Overcome with emotion, Frankie Zhang started to cry.
“I have been enrolled in the Host Mentorship Program for about four months,” said Zhang, a Grade 9 student at Sir Winston Churchill Collegiate Institute. “I emigrated from China and have been in Canada for almost three years.”
Frankie is just one of several young immigrants active with the Newcomer Services for Youth (NSY), which held an open house at one of its new centres March 19. The storefront facility on Kingston Road, south of Lawrence Avenue, was filled to capacity, as guests enjoyed in the celebrations.
The new location will help serve the settlement needs of immigrant youth between the ages of 13 to 24 in East Scarborough. The centre is one of four new locations in Toronto, including one in Malvern, providing support.
Guests included local MP John McKay and Councillor Ron Moeser, who alongside organizers cut the ceremonial ribbon and cake.
“It’s neat to see the community try and bring itself together,” McKay said. “There are so many types of communities and the tendencies to do our own things, yet people come to Canada and become Canadian and this is one of those facilities that allow everyone to become Canadian.”
The event also featured raffles and prizes, refreshments and a special performance by local singer, Damone Clarke.
The centre opened nearly six months ago at the start of the school year.
“We’re the first agency of its kind in this area,” said Yasmin Dinally, NSY Intake Orientation and Outreach Director. “We’re unique because we only serve ages 13 to 24, but right now we’re trying to service basically everyone in the community.”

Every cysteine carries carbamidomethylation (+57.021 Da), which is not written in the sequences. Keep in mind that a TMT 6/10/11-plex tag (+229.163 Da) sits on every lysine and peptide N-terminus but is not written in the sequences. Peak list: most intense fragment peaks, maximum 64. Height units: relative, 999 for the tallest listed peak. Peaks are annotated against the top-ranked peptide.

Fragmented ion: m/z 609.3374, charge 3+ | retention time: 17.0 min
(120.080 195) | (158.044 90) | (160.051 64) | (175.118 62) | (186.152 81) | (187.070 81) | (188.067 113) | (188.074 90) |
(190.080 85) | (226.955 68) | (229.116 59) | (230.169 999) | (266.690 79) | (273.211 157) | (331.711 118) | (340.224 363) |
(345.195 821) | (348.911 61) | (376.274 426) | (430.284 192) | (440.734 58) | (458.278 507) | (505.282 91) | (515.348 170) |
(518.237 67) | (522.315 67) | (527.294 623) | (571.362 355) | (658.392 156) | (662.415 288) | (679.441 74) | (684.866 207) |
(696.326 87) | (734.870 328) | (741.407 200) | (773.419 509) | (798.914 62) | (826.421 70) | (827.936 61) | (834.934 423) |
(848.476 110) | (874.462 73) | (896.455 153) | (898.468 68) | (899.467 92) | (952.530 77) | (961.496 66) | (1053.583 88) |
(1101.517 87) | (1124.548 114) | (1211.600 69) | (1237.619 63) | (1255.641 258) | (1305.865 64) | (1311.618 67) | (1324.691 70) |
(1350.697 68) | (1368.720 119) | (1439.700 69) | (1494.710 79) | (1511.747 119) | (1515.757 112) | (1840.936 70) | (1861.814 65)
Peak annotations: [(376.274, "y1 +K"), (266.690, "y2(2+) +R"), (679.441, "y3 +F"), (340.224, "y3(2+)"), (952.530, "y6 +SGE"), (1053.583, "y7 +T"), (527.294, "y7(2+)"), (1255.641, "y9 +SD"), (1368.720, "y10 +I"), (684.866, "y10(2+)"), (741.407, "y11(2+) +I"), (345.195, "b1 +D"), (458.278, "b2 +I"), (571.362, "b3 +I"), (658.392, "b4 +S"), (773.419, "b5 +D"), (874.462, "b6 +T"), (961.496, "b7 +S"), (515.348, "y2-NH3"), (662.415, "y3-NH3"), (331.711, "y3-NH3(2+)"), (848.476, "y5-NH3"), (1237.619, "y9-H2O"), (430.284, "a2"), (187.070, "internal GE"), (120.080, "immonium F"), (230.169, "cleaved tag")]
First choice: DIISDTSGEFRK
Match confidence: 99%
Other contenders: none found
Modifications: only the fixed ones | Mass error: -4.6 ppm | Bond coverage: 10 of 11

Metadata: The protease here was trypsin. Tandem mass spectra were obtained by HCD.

Organized and operated by the TDSB, the NSY offers a variety of programs and services for immigrant youths in Toronto. One of its central parts is the mentorship program, which matches a student with one of the volunteers or workers with NSY. The centre also helps people with building job résumés.
“There aren’t a whole lot of social services here in East Scarborough,” Ward 22 trustee, Nadia Bello said. “We’re really under-resourced, but a place like this can become a place where all youth can gather, like a safe space for youth, and become adjusted and integrated.”
“It gives you a lot of opportunities, like free trips and help with job searches,” said Advait Kirtane, a grade 11 student from Cedarbrae Collegiate Institute. He came to Canada eight months ago. He frequents the centre as an afterschool hub where he can do his work, browse the internet, or just relax.
Like many other students, Kirtane found out about the centre and program through fliers at school. The centre also provides services for out-of-school youth seeking assistance.